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|LCIS - Lobular Carcinoma In Situ
Questions about lobular carcinoma in situ.
|Asked||Publicly Submitted Question|
|6/19/2010||Hello. I am 52 years old and it's been 9 months since last period. I was just diagnosed with LCIS when calcifications were removed during stereotactic needle biopsy. Had bilateral MRI with and without contrast this week. Results: "no suspicious mass or enhancement seen in either breast. very mild patchy enhancement in upper outer left breast. only one 4 mm focus even reaches threshold for detectable enhancement by CADstream and has a slow benign continuous enhancement curve. A signal defect from a biopsy marking clip is seen in this region. There is no significant cyst formation. There is no lymphadenopathy. Impression: Mild patchy enhancement in the upper outer left breast, in the region of recent biopsy proven LCIS. This is the region that is to be surgically resected. Otherwise unremarkable exam."I have been advised to have an excisional biopsy, but some very reputable web sites (NIH, Mayo Clinic) don't advocate this approach as a matter of course. Are there breast changes that occur with menopause that may "resolve" on their own? Are there different "types" of LCIS (i.e., pleomorphic)that would indicate one course of treatment vs. another and, if so, can we tell the type from the stereotactic biopsy? I want to do the responsible thing but do not wish to have surgery if it is not necessary. Can you please comment? Thank you!|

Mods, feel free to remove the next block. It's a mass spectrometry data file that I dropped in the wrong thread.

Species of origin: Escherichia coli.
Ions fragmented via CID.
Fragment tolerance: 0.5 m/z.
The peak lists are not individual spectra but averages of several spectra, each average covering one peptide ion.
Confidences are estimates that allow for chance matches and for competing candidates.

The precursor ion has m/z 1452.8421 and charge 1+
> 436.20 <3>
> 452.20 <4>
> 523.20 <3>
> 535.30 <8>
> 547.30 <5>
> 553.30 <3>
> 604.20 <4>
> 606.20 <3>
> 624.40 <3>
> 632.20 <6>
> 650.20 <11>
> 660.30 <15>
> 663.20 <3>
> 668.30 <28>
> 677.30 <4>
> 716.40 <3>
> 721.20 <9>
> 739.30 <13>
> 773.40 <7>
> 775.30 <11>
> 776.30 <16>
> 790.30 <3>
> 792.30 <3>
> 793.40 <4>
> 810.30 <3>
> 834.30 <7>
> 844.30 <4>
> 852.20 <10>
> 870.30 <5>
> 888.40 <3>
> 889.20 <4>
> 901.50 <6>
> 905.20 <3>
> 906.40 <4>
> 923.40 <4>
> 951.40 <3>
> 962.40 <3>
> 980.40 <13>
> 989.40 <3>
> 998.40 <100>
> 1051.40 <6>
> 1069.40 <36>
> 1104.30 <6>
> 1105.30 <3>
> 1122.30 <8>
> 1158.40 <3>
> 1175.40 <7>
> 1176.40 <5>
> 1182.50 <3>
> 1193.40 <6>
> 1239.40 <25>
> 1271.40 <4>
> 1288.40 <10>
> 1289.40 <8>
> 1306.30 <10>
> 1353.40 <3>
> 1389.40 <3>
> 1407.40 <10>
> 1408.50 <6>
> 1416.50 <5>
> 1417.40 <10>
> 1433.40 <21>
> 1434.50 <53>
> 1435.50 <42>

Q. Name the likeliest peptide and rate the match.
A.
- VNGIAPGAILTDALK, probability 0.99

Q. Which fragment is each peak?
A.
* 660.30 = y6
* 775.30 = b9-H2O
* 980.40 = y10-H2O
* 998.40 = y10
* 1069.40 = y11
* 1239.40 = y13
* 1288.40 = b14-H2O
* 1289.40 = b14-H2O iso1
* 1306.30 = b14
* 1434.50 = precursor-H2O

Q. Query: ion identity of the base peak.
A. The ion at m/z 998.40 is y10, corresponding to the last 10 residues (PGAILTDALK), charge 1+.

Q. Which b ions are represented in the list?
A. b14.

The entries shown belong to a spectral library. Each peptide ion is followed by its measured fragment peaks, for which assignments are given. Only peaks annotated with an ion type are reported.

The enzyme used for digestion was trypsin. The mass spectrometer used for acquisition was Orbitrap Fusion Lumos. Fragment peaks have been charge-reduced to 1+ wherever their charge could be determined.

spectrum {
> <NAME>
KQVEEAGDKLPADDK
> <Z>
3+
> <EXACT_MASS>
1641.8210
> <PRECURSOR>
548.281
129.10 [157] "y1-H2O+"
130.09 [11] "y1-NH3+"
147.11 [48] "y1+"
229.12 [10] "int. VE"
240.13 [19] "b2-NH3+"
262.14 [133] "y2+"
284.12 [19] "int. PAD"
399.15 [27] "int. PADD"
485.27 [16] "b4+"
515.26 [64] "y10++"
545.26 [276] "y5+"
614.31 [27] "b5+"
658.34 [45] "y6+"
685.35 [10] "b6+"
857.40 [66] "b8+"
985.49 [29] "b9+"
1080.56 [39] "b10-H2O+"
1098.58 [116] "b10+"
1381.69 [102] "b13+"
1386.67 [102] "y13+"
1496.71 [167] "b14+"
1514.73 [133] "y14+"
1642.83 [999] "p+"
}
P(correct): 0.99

|Replied||JHU's Breast Center Reply|
|6/19/2010||only one type of LCIS and the standard of care is to get an excisional biopsy when LCIS is found on a core/stereo biopsy. 20% of the time cancer will be found in that same area. that's why.|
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